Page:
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#109 Rebecca Makkai

109 Makkai Headshot.jpg

Rebecca Makkai didn't set out to write about the AIDS Crisis in Chicago.

This is what I love about writing. There is the saying, "Life is what happens when you're making other plans." I would say that it's just as true that "Books are what happen when you're busy making outlines."

In speaking with Rebecca Makkai this week about her latest novel, The Great Believers, a book I absolutely loved, I was most struck that the plot line all the press and critical acclaim is centered around is not the one Makkai started with. 

She started with a story about a character and then, as she wrote, the story grew. She stayed curious and followed where the story led. And it led her somewhere big, so a big period of research followed. Makkai was devoted to doing the right thing by her book, and that's really what we all need to do in the end. Trust that the story is worth writing, and follow its lead. Here's hoping you listen in close to your own story this week... I can't wait to find out where you end up following it to. May this episode inspire you in the process of getting there.

Happy listening, and happy writing.

Discussed in Episode 109 with Rebecca Mikkai:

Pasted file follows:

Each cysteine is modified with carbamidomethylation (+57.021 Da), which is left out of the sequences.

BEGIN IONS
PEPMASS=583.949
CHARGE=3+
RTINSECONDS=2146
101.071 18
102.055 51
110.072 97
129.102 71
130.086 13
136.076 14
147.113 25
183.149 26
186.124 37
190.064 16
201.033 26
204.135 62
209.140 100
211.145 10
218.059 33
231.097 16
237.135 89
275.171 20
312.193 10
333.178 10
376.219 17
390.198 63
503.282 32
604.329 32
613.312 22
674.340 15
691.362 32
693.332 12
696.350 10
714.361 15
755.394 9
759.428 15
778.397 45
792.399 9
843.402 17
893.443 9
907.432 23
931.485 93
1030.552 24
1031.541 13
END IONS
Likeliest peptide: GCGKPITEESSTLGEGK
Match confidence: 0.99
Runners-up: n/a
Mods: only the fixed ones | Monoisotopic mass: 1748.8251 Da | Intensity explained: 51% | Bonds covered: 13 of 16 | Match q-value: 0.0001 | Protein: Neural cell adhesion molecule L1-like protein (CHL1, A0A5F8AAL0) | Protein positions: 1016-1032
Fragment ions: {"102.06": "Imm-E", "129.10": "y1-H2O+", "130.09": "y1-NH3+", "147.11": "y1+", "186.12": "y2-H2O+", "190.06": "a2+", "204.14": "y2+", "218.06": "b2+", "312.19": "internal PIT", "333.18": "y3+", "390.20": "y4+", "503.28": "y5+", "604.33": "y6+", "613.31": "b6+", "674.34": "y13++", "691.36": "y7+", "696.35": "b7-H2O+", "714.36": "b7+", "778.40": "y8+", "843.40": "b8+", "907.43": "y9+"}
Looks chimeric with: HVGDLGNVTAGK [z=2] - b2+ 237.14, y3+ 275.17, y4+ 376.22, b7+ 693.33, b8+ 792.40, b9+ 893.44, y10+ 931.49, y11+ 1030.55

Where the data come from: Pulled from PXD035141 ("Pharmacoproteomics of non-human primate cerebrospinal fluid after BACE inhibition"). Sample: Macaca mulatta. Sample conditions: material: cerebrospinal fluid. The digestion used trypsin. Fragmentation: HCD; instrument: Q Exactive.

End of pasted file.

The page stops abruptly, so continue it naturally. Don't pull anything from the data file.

• The Great Believers
     
  • The book started as what became a subplot in the final manuscript, the story of the art dealer.
     
  • Fiona started off as a very minor character. Came in to provide a voice closer to Rebecca’s own.
     
  • "I wrote a detail that hit me emotionally hard for some reason."
    On discovering characters as you write them.
     
  • "I had this major crisis of confidence about 150 pages into the book."
    On writing from a very different POV & worrying about appropriation.
     
  • "It was a choice born out of cowardice."
    On introducing a second voice closer to her own.
     
  • Turns out, having that second voice really worked out well.
     
  • Suspense vs mystery vs intrigue in literary fiction.
     
  • "l’m not someone who thinks that your characters just talk to you & randomly tell you stuff."
    On not overly mystifying the writing process.
     
  • "I was in this tiny, cute room that also was totally haunted."
    On busting the myth of the “peaceful writing retreat.”
     
  • "It’s a book in many ways about the passage of time."
    On one of the themes she explored in The Great Believers.
     
  • The AIDS epidemic is still resonant for such a big part of the population, even as it’s largely dropped out of the general public imagination. 
     
  • "Every novel you write should involve scads & scads of research."
    On what it took to tackle the history in The Great Believers.
     
  • Surprised to find that the history of AIDS in Chicago is largely unwritten.
     
  • Taking Turns: Stories from HIV/AIDS Care Unit 371 by MK Czerwiec
     
  • Interviewed a lot of people to get the time and the sense of place correct. Difficult at first to find primary sources. It was a lot of "Who do you think I should talk to next?"
     
  • "I felt so completely honored that people were willing to share these stories with me."
    On the interviews conducted to get The Great Believers right.

 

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